### Healthcare models in the EU A lot of focus, especially in the US is on “Europe has universal social medicine” but the reality is much more complicated. Could do some examples such as: - Germany’s weird insurance system - Ireland is garbage - The NHS - Whatever Sweden does??? - Greece and economic problems does what?
The EU does health good?
Well… sort of? It’s not done at an EU level so you have different systems per country and even then access will differ even if the system sounds the same.
Health insurance card thing (E111)?
Get it out of the way quickly because for those from outside the EU it probably seems confusing.
Since 2004/05 there’s been a card for all the EEA countries and Switzerland which makes traveling in Europe easier - the idea being you’re covered by your home country’s system so the state you’re visiting will get reimbursed by your country of residence, where you qualify for health coverage anyway.
It’s for emergency care and ongoing care for chronic illnesses (e.g. you can’t travel because you need dialysis - you could get it once in the country you’re visiting during your trip)
Health Consumer Powerhouse
A Swedish think tank that produces comparisons of healthcare systems across Europe via their production of the EuroHealth Consumer Index ranking systems.
I’d normally be skeptical about a think tank that advises on health policy but it really seems like a useful relative metric
They use a 1000 point scale to compare countries. It makes for an interesting but long read on the topic.
healthpowerhouse.com Some takeaways that are generally relevant when considering healthcare:
Spending money is not necessarily good. It is cheaper to run a system with lower waiting times inherently… but also spending money is good because it gets you there… there’s a sweet spot.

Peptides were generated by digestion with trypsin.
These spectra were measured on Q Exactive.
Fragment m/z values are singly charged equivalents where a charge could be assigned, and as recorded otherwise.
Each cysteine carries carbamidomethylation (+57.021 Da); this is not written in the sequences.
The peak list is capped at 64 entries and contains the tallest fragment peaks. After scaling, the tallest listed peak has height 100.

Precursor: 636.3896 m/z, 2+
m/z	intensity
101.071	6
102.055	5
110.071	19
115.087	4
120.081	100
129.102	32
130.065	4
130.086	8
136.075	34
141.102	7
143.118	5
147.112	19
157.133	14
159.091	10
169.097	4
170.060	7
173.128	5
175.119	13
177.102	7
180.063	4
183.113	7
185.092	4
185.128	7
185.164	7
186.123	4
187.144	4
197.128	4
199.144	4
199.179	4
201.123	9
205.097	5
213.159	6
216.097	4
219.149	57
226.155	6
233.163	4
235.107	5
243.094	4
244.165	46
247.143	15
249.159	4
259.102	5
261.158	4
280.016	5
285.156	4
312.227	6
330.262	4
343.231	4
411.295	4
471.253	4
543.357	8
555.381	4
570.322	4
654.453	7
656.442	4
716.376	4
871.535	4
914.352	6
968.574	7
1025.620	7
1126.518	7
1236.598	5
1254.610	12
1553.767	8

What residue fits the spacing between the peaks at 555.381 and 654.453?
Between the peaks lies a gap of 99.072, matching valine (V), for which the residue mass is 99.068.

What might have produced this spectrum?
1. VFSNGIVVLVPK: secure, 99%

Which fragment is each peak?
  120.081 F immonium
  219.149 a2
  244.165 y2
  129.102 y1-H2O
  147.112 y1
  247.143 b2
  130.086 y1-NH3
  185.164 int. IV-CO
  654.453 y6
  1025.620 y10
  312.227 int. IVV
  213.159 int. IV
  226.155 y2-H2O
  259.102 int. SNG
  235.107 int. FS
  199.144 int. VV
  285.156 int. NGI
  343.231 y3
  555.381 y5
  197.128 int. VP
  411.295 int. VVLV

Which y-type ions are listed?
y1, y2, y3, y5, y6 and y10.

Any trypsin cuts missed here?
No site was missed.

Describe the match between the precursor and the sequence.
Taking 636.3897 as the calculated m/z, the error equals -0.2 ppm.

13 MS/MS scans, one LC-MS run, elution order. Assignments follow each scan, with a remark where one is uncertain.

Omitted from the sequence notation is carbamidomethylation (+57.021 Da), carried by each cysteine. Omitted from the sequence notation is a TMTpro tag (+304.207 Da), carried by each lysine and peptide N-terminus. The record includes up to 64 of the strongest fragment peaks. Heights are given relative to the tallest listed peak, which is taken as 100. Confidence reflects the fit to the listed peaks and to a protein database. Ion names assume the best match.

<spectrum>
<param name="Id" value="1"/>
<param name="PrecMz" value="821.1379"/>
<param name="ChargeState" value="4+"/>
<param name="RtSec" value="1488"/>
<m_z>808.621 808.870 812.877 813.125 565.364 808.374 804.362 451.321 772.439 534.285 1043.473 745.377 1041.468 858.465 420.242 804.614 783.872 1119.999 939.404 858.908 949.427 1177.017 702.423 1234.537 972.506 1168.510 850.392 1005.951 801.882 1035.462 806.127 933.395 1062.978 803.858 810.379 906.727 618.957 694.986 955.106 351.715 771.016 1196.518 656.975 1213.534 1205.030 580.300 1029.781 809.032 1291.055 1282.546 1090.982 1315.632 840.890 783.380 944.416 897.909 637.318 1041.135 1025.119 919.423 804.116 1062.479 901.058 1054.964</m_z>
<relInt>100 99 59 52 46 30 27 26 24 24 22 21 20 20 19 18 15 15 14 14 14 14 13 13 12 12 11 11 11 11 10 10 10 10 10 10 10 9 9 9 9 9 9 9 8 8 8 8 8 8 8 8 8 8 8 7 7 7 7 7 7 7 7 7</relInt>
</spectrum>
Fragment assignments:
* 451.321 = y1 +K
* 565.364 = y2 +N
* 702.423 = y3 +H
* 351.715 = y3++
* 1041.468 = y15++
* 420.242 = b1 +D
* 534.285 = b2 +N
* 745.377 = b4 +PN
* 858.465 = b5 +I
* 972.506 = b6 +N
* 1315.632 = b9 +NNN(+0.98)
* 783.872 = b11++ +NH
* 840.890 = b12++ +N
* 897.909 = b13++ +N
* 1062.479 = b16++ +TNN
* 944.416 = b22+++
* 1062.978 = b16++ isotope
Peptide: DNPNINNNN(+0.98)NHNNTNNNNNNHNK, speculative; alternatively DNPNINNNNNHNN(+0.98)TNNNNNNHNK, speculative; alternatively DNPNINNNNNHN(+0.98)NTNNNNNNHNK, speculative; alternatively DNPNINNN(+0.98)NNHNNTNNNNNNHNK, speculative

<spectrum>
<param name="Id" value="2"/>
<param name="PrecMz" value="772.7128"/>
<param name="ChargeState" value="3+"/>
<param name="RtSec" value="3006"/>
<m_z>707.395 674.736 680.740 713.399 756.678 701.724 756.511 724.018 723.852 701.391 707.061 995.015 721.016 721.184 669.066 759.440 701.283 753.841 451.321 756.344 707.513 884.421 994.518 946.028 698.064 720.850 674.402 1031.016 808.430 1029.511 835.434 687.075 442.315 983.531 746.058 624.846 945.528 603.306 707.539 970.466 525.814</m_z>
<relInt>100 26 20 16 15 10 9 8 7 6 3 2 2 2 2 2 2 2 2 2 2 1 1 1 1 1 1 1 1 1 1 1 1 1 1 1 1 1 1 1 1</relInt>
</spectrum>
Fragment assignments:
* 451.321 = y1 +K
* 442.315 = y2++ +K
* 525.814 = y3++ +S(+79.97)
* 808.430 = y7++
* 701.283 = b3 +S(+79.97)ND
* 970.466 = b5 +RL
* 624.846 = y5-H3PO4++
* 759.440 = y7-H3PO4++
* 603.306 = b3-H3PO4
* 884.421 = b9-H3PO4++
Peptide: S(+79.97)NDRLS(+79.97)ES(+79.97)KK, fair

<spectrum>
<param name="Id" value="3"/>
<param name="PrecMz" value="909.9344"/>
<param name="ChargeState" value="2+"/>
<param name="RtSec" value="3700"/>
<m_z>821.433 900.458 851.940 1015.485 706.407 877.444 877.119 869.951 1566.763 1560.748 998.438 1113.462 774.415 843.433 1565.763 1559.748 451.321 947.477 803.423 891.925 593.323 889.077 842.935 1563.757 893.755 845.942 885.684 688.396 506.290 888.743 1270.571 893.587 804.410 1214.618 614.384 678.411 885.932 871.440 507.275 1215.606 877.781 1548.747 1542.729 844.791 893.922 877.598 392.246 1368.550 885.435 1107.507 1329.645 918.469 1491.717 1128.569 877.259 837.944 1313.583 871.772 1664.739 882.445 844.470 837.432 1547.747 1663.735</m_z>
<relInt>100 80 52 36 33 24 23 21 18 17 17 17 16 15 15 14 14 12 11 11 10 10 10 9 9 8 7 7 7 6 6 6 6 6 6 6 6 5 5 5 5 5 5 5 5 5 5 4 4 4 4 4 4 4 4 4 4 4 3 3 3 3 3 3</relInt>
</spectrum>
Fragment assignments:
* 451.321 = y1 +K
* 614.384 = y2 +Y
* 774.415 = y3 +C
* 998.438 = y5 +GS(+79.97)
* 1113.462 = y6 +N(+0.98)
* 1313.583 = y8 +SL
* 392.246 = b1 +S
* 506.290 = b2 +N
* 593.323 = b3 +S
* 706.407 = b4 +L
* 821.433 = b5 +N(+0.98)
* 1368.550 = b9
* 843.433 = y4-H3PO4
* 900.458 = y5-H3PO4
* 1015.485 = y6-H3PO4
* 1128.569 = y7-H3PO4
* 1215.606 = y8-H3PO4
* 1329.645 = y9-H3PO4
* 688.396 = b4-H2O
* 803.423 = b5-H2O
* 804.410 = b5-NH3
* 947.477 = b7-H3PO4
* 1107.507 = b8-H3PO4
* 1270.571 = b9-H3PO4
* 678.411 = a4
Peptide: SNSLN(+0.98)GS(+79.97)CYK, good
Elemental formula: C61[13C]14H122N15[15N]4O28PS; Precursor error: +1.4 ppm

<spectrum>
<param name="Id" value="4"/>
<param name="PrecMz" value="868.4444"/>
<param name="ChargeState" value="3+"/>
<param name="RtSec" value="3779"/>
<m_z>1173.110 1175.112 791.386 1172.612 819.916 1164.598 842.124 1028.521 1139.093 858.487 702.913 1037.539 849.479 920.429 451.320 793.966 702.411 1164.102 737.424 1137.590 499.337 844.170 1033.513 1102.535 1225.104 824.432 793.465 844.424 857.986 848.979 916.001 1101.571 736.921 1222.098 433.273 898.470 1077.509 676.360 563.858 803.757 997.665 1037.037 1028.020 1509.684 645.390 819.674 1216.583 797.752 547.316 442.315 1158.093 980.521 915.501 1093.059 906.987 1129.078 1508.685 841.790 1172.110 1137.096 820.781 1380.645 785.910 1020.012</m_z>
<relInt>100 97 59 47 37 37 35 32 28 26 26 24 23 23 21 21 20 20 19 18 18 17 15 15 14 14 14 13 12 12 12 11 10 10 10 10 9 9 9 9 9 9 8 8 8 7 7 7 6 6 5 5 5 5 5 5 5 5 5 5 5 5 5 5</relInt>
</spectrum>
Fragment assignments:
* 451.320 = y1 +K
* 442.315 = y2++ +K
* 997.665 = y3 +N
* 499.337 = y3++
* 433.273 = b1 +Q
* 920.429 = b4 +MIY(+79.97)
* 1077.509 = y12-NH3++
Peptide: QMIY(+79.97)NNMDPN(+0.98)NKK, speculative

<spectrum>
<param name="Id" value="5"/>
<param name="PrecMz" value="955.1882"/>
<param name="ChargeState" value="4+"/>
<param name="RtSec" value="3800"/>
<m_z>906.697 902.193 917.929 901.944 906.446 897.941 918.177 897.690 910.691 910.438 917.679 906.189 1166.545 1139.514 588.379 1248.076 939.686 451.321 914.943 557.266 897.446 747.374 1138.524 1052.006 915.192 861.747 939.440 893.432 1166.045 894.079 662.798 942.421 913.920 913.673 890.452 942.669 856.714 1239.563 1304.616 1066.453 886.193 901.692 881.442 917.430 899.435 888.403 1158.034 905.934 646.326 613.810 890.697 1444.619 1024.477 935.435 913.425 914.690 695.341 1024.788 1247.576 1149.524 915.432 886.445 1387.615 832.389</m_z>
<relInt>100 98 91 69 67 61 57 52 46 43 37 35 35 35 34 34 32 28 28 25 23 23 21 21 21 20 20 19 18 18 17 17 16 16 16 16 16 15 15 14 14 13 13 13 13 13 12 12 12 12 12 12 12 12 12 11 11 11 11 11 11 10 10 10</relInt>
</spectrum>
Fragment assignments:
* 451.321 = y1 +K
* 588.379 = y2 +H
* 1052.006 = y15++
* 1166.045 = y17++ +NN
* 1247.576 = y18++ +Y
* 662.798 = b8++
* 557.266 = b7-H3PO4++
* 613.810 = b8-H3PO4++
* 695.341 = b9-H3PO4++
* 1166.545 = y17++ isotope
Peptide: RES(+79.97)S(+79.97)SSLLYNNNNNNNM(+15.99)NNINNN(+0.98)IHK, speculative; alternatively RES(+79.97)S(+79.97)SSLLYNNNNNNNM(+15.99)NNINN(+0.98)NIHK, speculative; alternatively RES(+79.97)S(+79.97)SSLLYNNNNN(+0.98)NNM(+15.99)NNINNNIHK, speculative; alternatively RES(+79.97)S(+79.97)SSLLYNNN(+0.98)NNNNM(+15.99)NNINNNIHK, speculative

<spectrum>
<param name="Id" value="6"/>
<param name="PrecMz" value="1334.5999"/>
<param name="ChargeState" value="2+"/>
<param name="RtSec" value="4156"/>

This seems to largely come from referral systems intended to prevent clogging up of specialist time.. but there’s a clear relationship between overall waiting time for specialist treatment and whether you have to go through a referral system. Many of the best funded systems have this and it affects their waiting times negatively.
There are some standards they’ve picked as cut offs such as particular waiting times (CT scan 7 days, GP same day access, interestingly they used Paediatric Psychiatry access to give an example of a hard to access service and used that as a kind of bonus question to divide up results). Ireland has a better system in theory than some other countries but it has by far the worst waiting times scores…
A 6th of the whole score is access to prevention, again hammering home the “your system can sound good on paper but…”.
Then there’s access to new drugs, which really pushes down the less wealthy countries… Western European countries end up near the top partially because of this as a factor.
“With the possible exception of Switzerland and The Netherlands, there are no countries, which excel across the entire range of EHCI indicators.”. They point out specifically Sweden as an example where it’s mostly great but the waiting times have become a problem for a number of key services.
Money doesn’t buy accessibility (that also requires thought and planning) but it does buy better outcomes… There’s a pretty clear correlation between discharge/death ratios and per capita spending
This is the wonky way of looking at how they compare, and the main take away is that generally Europe does healthcare okay.. but everywhere in Europe (except apparently Switzerland) messes it up in some key way. Things that relate to progressive socialized medicine:
- End user cost
- Inequalities (e.g. Italy is one public system but they note Rome and the North score well but the South scores badly…). In systems public and private care these are of course more class orientated than regional alone (e.g. Spain)
- Complexity of the system for the end user
Some types of system seem more prone to these than others. Ideal system? Ehhhh
A monstrous spreadsheet of most European countries categorised by my somewhat arbitrary system: